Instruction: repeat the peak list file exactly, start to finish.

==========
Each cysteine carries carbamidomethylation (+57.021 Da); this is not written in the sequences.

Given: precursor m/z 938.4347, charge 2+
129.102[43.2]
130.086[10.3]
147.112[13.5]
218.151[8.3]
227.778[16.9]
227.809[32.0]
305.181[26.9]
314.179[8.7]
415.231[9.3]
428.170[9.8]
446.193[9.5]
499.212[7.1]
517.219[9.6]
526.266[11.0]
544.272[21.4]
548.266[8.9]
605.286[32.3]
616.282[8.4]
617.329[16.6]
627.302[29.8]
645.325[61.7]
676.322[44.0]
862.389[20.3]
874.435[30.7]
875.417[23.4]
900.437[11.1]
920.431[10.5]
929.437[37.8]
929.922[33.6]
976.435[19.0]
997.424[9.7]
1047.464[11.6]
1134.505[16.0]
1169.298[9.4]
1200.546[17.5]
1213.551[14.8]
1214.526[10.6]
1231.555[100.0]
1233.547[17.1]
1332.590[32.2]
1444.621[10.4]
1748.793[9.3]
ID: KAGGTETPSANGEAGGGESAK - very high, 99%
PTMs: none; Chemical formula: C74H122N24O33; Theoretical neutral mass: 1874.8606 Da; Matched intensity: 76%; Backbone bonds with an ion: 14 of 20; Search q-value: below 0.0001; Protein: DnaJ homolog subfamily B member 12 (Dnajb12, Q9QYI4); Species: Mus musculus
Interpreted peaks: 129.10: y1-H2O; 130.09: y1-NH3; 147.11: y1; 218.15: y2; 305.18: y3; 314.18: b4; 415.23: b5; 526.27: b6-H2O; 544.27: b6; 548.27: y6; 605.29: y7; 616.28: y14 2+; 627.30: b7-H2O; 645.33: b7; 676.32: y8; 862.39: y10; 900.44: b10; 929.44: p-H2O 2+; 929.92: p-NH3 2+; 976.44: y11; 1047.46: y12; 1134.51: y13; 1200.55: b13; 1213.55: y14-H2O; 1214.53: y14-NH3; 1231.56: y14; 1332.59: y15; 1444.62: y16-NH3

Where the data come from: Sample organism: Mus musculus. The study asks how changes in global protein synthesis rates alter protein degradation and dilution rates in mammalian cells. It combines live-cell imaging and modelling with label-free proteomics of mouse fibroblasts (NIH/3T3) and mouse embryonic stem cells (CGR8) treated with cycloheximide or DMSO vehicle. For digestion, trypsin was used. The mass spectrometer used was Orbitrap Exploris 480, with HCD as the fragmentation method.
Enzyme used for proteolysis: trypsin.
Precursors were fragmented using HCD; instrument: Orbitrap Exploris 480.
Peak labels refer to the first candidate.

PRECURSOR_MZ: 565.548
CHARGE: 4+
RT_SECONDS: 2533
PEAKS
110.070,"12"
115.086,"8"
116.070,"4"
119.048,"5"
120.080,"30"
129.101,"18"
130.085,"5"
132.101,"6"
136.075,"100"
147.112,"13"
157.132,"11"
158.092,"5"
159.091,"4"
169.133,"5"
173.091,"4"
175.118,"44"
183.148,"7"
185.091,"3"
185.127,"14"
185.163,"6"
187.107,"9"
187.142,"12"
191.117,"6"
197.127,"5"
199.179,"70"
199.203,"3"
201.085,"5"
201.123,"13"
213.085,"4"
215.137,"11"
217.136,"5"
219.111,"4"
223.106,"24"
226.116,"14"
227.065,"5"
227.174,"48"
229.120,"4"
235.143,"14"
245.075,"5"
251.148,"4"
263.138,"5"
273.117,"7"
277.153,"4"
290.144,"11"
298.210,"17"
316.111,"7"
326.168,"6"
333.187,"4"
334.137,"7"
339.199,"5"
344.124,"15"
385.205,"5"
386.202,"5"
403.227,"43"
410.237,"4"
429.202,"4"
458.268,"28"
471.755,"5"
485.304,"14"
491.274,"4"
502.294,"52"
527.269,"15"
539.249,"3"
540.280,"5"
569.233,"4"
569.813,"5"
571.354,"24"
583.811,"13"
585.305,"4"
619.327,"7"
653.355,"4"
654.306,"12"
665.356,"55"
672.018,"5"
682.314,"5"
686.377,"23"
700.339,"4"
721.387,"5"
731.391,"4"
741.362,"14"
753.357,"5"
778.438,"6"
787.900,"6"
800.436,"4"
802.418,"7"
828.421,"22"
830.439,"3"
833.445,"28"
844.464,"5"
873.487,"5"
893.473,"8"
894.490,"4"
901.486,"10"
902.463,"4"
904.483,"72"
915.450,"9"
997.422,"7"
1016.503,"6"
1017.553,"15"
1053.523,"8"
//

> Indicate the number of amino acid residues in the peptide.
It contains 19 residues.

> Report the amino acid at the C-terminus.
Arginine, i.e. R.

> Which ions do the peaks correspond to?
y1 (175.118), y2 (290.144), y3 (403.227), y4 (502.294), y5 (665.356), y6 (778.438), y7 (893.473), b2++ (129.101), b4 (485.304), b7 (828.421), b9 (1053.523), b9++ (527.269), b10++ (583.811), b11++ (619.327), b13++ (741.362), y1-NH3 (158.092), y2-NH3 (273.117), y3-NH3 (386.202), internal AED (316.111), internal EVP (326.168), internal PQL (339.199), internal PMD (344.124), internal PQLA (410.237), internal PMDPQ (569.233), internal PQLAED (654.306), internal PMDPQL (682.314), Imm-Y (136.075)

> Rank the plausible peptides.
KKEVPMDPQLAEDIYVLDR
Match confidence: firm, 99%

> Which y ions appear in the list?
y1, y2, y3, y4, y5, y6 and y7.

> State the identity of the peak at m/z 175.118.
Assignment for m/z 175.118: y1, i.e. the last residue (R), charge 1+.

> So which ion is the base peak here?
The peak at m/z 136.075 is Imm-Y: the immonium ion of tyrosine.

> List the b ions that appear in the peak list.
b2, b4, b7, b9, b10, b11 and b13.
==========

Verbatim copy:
Each cysteine carries carbamidomethylation (+57.021 Da); this is not written in the sequences.

Given: precursor m/z 938.4347, charge 2+
129.102[43.2]
130.086[10.3]
147.112[13.5]
218.151[8.3]
227.778[16.9]
227.809[32.0]
305.181[26.9]
314.179[8.7]
415.231[9.3]
428.170[9.8]
446.193[9.5]
499.212[7.1]
517.219[9.6]
526.266[11.0]
544.272[21.4]
548.266[8.9]
605.286[32.3]
616.282[8.4]
617.329[16.6]
627.302[29.8]
645.325[61.7]
676.322[44.0]
862.389[20.3]
874.435[30.7]
875.417[23.4]
900.437[11.1]
920.431[10.5]
929.437[37.8]
929.922[33.6]
976.435[19.0]
997.424[9.7]
1047.464[11.6]
1134.505[16.0]
1169.298[9.4]
1200.546[17.5]
1213.551[14.8]
1214.526[10.6]
1231.555[100.0]
1233.547[17.1]
1332.590[32.2]
1444.621[10.4]
1748.793[9.3]
ID: KAGGTETPSANGEAGGGESAK - very high, 99%
PTMs: none; Chemical formula: C74H122N24O33; Theoretical neutral mass: 1874.8606 Da; Matched intensity: 76%; Backbone bonds with an ion: 14 of 20; Search q-value: below 0.0001; Protein: DnaJ homolog subfamily B member 12 (Dnajb12, Q9QYI4); Species: Mus musculus
Interpreted peaks: 129.10: y1-H2O; 130.09: y1-NH3; 147.11: y1; 218.15: y2; 305.18: y3; 314.18: b4; 415.23: b5; 526.27: b6-H2O; 544.27: b6; 548.27: y6; 605.29: y7; 616.28: y14 2+; 627.30: b7-H2O; 645.33: b7; 676.32: y8; 862.39: y10; 900.44: b10; 929.44: p-H2O 2+; 929.92: p-NH3 2+; 976.44: y11; 1047.46: y12; 1134.51: y13; 1200.55: b13; 1213.55: y14-H2O; 1214.53: y14-NH3; 1231.56: y14; 1332.59: y15; 1444.62: y16-NH3

Where the data come from: Sample organism: Mus musculus. The study asks how changes in global protein synthesis rates alter protein degradation and dilution rates in mammalian cells. It combines live-cell imaging and modelling with label-free proteomics of mouse fibroblasts (NIH/3T3) and mouse embryonic stem cells (CGR8) treated with cycloheximide or DMSO vehicle. For digestion, trypsin was used. The mass spectrometer used was Orbitrap Exploris 480, with HCD as the fragmentation method.
Enzyme used for proteolysis: trypsin.
Precursors were fragmented using HCD; instrument: Orbitrap Exploris 480.
Peak labels refer to the first candidate.

PRECURSOR_MZ: 565.548
CHARGE: 4+
RT_SECONDS: 2533
PEAKS
110.070,"12"
115.086,"8"
116.070,"4"
119.048,"5"
120.080,"30"
129.101,"18"
130.085,"5"
132.101,"6"
136.075,"100"
147.112,"13"
157.132,"11"
158.092,"5"
159.091,"4"
169.133,"5"
173.091,"4"
175.118,"44"
183.148,"7"
185.091,"3"
185.127,"14"
185.163,"6"
187.107,"9"
187.142,"12"
191.117,"6"
197.127,"5"
199.179,"70"
199.203,"3"
201.085,"5"
201.123,"13"
213.085,"4"
215.137,"11"
217.136,"5"
219.111,"4"
223.106,"24"
226.116,"14"
227.065,"5"
227.174,"48"
229.120,"4"
235.143,"14"
245.075,"5"
251.148,"4"
263.138,"5"
273.117,"7"
277.153,"4"
290.144,"11"
298.210,"17"
316.111,"7"
326.168,"6"
333.187,"4"
334.137,"7"
339.199,"5"
344.124,"15"
385.205,"5"
386.202,"5"
403.227,"43"
410.237,"4"
429.202,"4"
458.268,"28"
471.755,"5"
485.304,"14"
491.274,"4"
502.294,"52"
527.269,"15"
539.249,"3"
540.280,"5"
569.233,"4"
569.813,"5"
571.354,"24"
583.811,"13"
585.305,"4"
619.327,"7"
653.355,"4"
654.306,"12"
665.356,"55"
672.018,"5"
682.314,"5"
686.377,"23"
700.339,"4"
721.387,"5"
731.391,"4"
741.362,"14"
753.357,"5"
778.438,"6"
787.900,"6"
800.436,"4"
802.418,"7"
828.421,"22"
830.439,"3"
833.445,"28"
844.464,"5"
873.487,"5"
893.473,"8"
894.490,"4"
901.486,"10"
902.463,"4"
904.483,"72"
915.450,"9"
997.422,"7"
1016.503,"6"
1017.553,"15"
1053.523,"8"
//

> Indicate the number of amino acid residues in the peptide.
It contains 19 residues.

> Report the amino acid at the C-terminus.
Arginine, i.e. R.

> Which ions do the peaks correspond to?
y1 (175.118), y2 (290.144), y3 (403.227), y4 (502.294), y5 (665.356), y6 (778.438), y7 (893.473), b2++ (129.101), b4 (485.304), b7 (828.421), b9 (1053.523), b9++ (527.269), b10++ (583.811), b11++ (619.327), b13++ (741.362), y1-NH3 (158.092), y2-NH3 (273.117), y3-NH3 (386.202), internal AED (316.111), internal EVP (326.168), internal PQL (339.199), internal PMD (344.124), internal PQLA (410.237), internal PMDPQ (569.233), internal PQLAED (654.306), internal PMDPQL (682.314), Imm-Y (136.075)

> Rank the plausible peptides.
KKEVPMDPQLAEDIYVLDR
Match confidence: firm, 99%

> Which y ions appear in the list?
y1, y2, y3, y4, y5, y6 and y7.

> State the identity of the peak at m/z 175.118.
Assignment for m/z 175.118: y1, i.e. the last residue (R), charge 1+.

> So which ion is the base peak here?
The peak at m/z 136.075 is Imm-Y: the immonium ion of tyrosine.

> List the b ions that appear in the peak list.
b2, b4, b7, b9, b10, b11 and b13.